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Teaching partnerships are forging the future of social work

Posted by: , Posted on: - Categories: Education and training, Knowledge and skills

Isabelle Trowler, Chief Social Worker for Children and Families and I recently wrote out to the sector inviting applications for the opportunity for additional investment in developing teaching partnership approaches.

TP letter imageThere is growing recognition by employers of social workers that they have a responsibility to nurture the next generation in the same way we expect the NHS to support the education and training of doctors and nurses.

While the funding arrangements may be different, we do need to use every opportunity to improve the arrangements that are in place to make sure student social workers have every opportunity to experience good quality placements, supported by excellent practice educators.

Creating and sustaining a learning culture and environment where reflective practice, evidence and research mindedness underpin the focus on practice remains vital. Getting the balance right between procedure and process continues to be as challenging as ever. However, we are now making progress on getting this right.

The other vital areas the partnership approach must support are the ongoing investment in continuing professional development of qualified staff and the promotion of opportunities for experienced social workers to update their knowledge and skills. Partnerships can also contribute to educating, coaching and mentoring qualifying and newly qualified social workers. Most importantly, the involvement of people with lived experience and their carers, both in educating students and shaping modern practice alongside qualified and experienced social workers, is essential.

I have a particular interest in ways in which arrangements will support a growing evidence base for effective social work.

I attended the annual NIHR School for Social Care Research annual conference in London recently. I had the privilege of speaking about the need to have a much stronger evidence base for the effectiveness of social work with adults. For me this means really understanding the difference social workers make and, very importantly, which social work methods are most effective in achieving better outcomes for people with whom we work.

SOCA276-9564It was fascinating to hear about the research findings into social workers as assessors, models of adult safeguarding and equity in end of life care, and user led, co-produced research in mental health to name just a few areas.

Take a look at the website and also Social Care Elf which I promoted in an earlier blog, to see the latest research findings. The Social Care Institute for Excellence (SCIE) and Research in Practice for Adults (RiPfA) also possess a wealth of knowledge practitioners can access.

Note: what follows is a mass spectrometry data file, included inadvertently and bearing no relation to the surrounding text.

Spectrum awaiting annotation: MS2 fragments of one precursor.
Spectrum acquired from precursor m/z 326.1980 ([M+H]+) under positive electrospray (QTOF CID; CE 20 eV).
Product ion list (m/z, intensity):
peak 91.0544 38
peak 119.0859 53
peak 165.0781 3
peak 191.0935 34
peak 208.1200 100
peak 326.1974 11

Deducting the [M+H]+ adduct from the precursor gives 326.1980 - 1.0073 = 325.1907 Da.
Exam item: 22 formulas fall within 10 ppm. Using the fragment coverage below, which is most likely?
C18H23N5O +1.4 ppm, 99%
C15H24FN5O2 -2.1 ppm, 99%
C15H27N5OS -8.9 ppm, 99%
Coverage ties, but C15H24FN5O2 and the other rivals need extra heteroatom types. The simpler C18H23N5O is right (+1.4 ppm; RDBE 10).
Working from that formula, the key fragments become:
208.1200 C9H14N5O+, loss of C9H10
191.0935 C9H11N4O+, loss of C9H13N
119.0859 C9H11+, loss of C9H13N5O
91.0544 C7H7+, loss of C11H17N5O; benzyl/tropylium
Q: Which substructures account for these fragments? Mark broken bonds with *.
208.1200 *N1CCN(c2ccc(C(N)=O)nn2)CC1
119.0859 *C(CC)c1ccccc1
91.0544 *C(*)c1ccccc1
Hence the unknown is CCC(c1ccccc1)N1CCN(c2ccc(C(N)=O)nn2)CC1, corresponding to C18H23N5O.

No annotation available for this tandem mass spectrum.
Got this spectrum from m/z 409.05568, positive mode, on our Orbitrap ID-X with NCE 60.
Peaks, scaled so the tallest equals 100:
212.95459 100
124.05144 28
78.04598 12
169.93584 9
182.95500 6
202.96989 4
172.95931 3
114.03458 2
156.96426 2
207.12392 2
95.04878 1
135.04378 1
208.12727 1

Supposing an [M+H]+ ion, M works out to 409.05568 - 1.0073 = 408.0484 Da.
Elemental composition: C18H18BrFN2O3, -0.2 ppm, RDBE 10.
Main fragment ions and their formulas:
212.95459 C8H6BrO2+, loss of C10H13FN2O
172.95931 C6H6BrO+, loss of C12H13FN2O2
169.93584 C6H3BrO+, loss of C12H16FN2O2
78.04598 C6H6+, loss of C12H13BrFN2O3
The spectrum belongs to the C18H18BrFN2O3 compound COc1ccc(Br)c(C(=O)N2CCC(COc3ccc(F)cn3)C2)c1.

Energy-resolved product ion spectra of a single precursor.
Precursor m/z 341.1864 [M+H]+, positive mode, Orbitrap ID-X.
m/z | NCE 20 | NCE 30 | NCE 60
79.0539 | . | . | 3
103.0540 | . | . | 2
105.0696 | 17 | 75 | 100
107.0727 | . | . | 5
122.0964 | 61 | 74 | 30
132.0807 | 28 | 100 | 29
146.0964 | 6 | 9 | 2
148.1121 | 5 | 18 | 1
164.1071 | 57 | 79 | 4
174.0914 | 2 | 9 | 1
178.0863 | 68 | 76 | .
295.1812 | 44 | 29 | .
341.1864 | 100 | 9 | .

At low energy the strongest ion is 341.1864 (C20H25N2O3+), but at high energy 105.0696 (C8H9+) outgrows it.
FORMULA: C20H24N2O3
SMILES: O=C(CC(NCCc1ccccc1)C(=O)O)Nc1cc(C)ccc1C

Making sure we have social workers who are interested in research and teaching in relation to working with adults and their families - and who will become the teachers and researchers for future social workers - is very important. I know that in some universities, attracting social workers into teaching posts with experience in adult work has been challenging. I hope that teaching partnerships will go some way to encouraging this pathway.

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  1. Comment by Jan Guntrip posted on

    I found this very interesting as I have a long held belief that we have some excellent none registered staff in Adult services (often working as Care Manager Assistants) who have the potential to become excellent Social workers if they are able to continue to work whilst undertaking the relevant training with some financial help towards the cost . Often these are dedicated people who love their work but cannot - for a number of reasons but mainly financial - give up there job to study full time. Although Local Authorities do support some people through their training the numbers are often limited due to the financial constraints of the Local Authority. I can't help feeling that there is a missed opportunity here for the individual and for the Social Work profession. Some of the people I know in this situation have a lot of experience of working in social care and are desperate to progress and learn, some already have a degree which may relevant to Social Worker. I am sure that across the UK there must be a number of part time courses but the ones that I am aware of are still too expensive for the staff concerned to completely fund. Maybe some sort of partnership arrangement could enable more people in this situation to undertake the B.A in Social Work.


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